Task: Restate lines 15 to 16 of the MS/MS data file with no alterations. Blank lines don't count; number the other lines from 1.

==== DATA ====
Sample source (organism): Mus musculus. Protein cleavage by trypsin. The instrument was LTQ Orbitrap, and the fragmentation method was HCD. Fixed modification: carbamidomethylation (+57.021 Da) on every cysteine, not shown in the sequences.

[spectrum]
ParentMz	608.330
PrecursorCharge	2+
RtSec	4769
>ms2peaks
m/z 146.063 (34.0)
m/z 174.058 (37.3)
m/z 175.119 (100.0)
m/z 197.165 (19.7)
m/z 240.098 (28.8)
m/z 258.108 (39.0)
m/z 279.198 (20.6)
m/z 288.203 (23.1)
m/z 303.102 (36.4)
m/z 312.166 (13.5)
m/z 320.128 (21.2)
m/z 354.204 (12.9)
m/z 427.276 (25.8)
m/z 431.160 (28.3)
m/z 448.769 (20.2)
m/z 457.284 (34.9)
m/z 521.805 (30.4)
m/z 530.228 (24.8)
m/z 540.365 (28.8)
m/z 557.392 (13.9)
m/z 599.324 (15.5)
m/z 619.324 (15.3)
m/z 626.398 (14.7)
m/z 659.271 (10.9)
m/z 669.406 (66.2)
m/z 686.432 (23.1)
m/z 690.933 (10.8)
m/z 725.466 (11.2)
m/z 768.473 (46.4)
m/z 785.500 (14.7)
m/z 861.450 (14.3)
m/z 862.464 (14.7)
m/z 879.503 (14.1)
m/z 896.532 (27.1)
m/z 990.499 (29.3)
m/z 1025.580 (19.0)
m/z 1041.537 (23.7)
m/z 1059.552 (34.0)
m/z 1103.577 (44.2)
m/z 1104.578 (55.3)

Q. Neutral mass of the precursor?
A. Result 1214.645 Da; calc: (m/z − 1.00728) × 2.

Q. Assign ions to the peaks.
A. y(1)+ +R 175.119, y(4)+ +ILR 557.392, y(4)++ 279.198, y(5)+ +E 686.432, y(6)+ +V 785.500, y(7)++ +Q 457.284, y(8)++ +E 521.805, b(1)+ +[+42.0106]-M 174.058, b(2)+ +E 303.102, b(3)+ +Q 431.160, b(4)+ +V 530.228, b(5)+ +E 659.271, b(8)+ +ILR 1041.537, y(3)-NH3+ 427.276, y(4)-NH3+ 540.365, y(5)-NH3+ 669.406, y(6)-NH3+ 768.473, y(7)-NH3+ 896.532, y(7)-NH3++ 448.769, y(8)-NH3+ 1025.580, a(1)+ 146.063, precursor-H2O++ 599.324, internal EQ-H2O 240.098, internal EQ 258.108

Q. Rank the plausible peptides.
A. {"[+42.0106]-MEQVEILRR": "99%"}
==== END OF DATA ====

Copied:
m/z 303.102 (36.4)
m/z 312.166 (13.5)